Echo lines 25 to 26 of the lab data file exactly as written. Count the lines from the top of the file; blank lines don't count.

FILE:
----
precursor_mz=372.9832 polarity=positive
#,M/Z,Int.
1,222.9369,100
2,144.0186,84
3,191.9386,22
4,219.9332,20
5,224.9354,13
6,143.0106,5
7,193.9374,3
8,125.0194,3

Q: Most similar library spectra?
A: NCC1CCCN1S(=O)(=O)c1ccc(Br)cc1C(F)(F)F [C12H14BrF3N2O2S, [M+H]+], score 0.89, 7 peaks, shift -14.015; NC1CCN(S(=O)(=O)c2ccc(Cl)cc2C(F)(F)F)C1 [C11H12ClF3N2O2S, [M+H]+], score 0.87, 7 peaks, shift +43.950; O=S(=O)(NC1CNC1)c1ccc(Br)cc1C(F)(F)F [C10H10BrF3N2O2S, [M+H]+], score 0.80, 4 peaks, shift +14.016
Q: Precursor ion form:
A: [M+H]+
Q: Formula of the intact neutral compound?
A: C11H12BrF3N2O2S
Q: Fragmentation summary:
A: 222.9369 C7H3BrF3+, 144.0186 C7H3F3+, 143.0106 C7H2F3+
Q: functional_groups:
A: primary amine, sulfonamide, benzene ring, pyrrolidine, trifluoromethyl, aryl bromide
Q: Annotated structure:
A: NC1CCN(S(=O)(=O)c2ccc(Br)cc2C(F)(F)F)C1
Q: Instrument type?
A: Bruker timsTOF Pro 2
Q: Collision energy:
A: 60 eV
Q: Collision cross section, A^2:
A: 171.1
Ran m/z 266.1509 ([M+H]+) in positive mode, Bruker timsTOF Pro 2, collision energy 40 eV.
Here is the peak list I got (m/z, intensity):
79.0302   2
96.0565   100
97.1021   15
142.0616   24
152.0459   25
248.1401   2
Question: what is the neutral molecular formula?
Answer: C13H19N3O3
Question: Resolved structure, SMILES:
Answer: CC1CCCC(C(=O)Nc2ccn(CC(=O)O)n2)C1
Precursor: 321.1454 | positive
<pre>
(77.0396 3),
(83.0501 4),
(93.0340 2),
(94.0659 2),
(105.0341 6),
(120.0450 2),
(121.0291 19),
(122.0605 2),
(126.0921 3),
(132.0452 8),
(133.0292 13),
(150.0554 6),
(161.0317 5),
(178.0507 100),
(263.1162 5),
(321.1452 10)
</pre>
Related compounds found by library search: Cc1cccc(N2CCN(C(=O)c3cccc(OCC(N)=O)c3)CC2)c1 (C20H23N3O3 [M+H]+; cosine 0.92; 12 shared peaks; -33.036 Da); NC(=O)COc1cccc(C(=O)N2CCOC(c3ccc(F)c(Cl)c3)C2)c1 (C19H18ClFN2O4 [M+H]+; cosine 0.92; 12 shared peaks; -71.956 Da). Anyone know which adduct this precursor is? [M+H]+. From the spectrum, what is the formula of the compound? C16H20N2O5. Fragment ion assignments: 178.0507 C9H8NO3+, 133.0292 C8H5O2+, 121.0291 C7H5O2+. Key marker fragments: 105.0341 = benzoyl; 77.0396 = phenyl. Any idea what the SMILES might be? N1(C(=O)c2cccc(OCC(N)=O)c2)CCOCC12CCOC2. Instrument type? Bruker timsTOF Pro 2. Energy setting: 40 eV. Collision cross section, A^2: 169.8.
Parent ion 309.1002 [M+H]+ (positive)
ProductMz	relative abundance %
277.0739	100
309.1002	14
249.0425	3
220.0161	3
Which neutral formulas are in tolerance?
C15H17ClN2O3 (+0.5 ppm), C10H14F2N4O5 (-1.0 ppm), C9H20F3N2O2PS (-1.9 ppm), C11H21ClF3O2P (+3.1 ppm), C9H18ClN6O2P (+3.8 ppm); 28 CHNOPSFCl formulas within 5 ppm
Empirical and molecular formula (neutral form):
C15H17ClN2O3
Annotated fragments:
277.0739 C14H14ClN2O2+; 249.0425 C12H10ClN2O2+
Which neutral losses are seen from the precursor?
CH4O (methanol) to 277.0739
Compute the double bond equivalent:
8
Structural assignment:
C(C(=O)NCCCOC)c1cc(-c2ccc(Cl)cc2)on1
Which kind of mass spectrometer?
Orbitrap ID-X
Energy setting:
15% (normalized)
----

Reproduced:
Q: Collision energy:
A: 60 eV